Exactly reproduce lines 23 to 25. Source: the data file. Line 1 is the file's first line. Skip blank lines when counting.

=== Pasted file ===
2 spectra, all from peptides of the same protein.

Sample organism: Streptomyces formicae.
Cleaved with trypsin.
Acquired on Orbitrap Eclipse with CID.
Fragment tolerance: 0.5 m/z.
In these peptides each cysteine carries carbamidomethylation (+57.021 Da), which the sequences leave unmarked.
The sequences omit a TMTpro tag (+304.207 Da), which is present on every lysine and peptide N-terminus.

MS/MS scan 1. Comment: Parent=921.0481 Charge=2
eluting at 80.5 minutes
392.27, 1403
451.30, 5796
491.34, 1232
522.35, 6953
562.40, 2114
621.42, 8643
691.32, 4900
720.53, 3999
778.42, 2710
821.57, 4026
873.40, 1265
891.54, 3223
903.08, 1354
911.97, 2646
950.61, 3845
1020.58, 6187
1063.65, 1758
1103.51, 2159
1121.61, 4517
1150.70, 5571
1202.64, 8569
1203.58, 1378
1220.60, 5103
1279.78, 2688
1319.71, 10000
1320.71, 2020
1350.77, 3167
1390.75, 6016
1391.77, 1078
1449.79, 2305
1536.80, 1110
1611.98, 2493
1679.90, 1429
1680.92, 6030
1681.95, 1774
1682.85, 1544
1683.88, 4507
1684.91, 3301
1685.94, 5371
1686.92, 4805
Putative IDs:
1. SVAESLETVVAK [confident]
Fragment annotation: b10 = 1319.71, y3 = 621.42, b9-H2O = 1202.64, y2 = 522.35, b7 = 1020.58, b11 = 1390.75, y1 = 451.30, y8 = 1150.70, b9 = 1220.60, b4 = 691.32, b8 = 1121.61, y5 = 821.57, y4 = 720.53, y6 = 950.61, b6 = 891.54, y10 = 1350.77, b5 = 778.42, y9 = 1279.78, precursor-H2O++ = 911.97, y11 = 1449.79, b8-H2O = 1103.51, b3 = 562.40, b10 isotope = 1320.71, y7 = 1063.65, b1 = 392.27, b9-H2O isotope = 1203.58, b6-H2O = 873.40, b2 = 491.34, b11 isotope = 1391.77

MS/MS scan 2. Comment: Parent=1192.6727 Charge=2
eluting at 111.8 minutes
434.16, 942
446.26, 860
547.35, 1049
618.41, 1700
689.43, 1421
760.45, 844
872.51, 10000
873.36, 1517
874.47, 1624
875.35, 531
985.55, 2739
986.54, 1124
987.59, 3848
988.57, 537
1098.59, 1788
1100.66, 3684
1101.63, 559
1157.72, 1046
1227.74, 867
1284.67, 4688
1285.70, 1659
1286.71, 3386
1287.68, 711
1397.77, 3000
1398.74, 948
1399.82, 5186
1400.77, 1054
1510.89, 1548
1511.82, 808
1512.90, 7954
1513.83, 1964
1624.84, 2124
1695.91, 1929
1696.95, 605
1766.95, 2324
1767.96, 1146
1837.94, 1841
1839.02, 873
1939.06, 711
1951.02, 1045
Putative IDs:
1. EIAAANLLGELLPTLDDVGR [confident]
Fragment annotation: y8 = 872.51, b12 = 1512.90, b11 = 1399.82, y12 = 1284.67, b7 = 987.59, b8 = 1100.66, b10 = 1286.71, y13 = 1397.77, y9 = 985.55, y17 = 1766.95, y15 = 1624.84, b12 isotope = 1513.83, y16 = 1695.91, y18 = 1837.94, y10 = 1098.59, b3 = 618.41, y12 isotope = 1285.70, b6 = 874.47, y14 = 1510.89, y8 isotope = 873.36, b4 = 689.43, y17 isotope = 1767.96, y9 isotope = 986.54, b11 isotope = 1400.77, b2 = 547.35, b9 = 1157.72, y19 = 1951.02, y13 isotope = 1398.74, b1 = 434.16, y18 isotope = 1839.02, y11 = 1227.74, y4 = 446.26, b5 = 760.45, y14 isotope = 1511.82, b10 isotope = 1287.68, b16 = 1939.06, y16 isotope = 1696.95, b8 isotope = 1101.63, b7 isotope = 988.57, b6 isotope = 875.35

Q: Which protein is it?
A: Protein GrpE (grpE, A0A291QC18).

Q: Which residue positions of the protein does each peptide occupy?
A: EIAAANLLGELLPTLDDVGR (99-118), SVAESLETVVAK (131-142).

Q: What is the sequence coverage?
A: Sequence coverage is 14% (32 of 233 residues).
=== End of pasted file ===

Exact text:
911.97, 2646
950.61, 3845
1020.58, 6187